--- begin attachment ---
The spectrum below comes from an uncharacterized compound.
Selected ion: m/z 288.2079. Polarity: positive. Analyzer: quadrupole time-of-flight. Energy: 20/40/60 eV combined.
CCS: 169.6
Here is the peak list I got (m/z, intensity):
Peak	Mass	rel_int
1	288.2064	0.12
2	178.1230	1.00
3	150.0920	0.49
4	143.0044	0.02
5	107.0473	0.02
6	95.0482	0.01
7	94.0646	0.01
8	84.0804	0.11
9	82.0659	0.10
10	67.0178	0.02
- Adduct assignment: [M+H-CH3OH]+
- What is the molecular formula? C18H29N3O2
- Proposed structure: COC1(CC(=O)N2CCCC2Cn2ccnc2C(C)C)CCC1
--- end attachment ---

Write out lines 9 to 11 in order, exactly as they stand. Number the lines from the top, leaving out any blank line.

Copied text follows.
4	143.0044	0.02
5	107.0473	0.02
6	95.0482	0.01